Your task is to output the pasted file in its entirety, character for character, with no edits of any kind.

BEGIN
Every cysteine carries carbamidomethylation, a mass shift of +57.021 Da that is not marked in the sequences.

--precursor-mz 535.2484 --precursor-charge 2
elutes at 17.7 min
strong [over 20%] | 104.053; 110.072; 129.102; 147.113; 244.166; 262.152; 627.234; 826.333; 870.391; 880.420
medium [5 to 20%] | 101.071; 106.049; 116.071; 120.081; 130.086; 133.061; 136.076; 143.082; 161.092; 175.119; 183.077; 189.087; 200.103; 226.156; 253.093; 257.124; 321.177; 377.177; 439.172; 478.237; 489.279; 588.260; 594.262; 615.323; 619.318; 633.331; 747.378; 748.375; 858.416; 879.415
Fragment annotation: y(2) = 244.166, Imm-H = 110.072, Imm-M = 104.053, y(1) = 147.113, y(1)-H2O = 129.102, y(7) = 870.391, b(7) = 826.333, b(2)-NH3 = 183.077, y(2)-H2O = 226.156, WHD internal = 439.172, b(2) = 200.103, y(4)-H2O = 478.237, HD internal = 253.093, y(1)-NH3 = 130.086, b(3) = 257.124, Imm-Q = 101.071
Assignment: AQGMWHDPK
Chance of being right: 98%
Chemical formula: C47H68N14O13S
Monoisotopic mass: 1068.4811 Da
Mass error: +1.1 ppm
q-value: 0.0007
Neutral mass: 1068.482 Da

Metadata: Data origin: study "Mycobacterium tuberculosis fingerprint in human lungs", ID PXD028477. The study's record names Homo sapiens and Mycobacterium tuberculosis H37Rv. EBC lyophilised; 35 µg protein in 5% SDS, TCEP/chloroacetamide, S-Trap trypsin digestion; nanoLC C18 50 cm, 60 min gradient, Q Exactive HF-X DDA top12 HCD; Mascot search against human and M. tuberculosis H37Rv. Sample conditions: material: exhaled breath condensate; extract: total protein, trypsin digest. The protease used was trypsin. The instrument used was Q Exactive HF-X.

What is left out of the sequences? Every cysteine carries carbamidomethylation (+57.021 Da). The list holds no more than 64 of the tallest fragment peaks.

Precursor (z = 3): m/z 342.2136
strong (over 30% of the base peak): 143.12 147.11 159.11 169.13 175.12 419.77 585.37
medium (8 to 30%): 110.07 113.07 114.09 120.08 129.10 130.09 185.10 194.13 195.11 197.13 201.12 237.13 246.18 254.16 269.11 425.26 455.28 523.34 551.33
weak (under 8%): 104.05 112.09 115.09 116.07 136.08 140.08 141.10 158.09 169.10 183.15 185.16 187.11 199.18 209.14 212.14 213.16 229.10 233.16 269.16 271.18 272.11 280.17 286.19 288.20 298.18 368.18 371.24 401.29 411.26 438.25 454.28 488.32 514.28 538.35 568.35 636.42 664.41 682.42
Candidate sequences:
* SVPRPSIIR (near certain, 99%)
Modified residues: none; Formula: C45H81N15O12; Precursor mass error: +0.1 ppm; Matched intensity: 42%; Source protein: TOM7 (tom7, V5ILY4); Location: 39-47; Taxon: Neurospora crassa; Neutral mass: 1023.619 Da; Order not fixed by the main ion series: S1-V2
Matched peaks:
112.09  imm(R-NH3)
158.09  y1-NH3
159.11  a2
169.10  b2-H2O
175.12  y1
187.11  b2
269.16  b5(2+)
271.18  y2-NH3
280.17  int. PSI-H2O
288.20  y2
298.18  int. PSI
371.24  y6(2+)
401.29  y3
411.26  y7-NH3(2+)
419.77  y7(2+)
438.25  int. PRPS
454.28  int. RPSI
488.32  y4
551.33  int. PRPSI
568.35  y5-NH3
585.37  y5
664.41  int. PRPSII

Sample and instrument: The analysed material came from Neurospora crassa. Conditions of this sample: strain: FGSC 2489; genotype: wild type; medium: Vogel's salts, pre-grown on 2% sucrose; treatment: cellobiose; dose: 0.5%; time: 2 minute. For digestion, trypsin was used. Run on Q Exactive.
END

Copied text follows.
Every cysteine carries carbamidomethylation, a mass shift of +57.021 Da that is not marked in the sequences.

--precursor-mz 535.2484 --precursor-charge 2
elutes at 17.7 min
strong [over 20%] | 104.053; 110.072; 129.102; 147.113; 244.166; 262.152; 627.234; 826.333; 870.391; 880.420
medium [5 to 20%] | 101.071; 106.049; 116.071; 120.081; 130.086; 133.061; 136.076; 143.082; 161.092; 175.119; 183.077; 189.087; 200.103; 226.156; 253.093; 257.124; 321.177; 377.177; 439.172; 478.237; 489.279; 588.260; 594.262; 615.323; 619.318; 633.331; 747.378; 748.375; 858.416; 879.415
Fragment annotation: y(2) = 244.166, Imm-H = 110.072, Imm-M = 104.053, y(1) = 147.113, y(1)-H2O = 129.102, y(7) = 870.391, b(7) = 826.333, b(2)-NH3 = 183.077, y(2)-H2O = 226.156, WHD internal = 439.172, b(2) = 200.103, y(4)-H2O = 478.237, HD internal = 253.093, y(1)-NH3 = 130.086, b(3) = 257.124, Imm-Q = 101.071
Assignment: AQGMWHDPK
Chance of being right: 98%
Chemical formula: C47H68N14O13S
Monoisotopic mass: 1068.4811 Da
Mass error: +1.1 ppm
q-value: 0.0007
Neutral mass: 1068.482 Da

Metadata: Data origin: study "Mycobacterium tuberculosis fingerprint in human lungs", ID PXD028477. The study's record names Homo sapiens and Mycobacterium tuberculosis H37Rv. EBC lyophilised; 35 µg protein in 5% SDS, TCEP/chloroacetamide, S-Trap trypsin digestion; nanoLC C18 50 cm, 60 min gradient, Q Exactive HF-X DDA top12 HCD; Mascot search against human and M. tuberculosis H37Rv. Sample conditions: material: exhaled breath condensate; extract: total protein, trypsin digest. The protease used was trypsin. The instrument used was Q Exactive HF-X.

What is left out of the sequences? Every cysteine carries carbamidomethylation (+57.021 Da). The list holds no more than 64 of the tallest fragment peaks.

Precursor (z = 3): m/z 342.2136
strong (over 30% of the base peak): 143.12 147.11 159.11 169.13 175.12 419.77 585.37
medium (8 to 30%): 110.07 113.07 114.09 120.08 129.10 130.09 185.10 194.13 195.11 197.13 201.12 237.13 246.18 254.16 269.11 425.26 455.28 523.34 551.33
weak (under 8%): 104.05 112.09 115.09 116.07 136.08 140.08 141.10 158.09 169.10 183.15 185.16 187.11 199.18 209.14 212.14 213.16 229.10 233.16 269.16 271.18 272.11 280.17 286.19 288.20 298.18 368.18 371.24 401.29 411.26 438.25 454.28 488.32 514.28 538.35 568.35 636.42 664.41 682.42
Candidate sequences:
* SVPRPSIIR (near certain, 99%)
Modified residues: none; Formula: C45H81N15O12; Precursor mass error: +0.1 ppm; Matched intensity: 42%; Source protein: TOM7 (tom7, V5ILY4); Location: 39-47; Taxon: Neurospora crassa; Neutral mass: 1023.619 Da; Order not fixed by the main ion series: S1-V2
Matched peaks:
112.09  imm(R-NH3)
158.09  y1-NH3
159.11  a2
169.10  b2-H2O
175.12  y1
187.11  b2
269.16  b5(2+)
271.18  y2-NH3
280.17  int. PSI-H2O
288.20  y2
298.18  int. PSI
371.24  y6(2+)
401.29  y3
411.26  y7-NH3(2+)
419.77  y7(2+)
438.25  int. PRPS
454.28  int. RPSI
488.32  y4
551.33  int. PRPSI
568.35  y5-NH3
585.37  y5
664.41  int. PRPSII

Sample and instrument: The analysed material came from Neurospora crassa. Conditions of this sample: strain: FGSC 2489; genotype: wild type; medium: Vogel's salts, pre-grown on 2% sucrose; treatment: cellobiose; dose: 0.5%; time: 2 minute. For digestion, trypsin was used. Run on Q Exactive.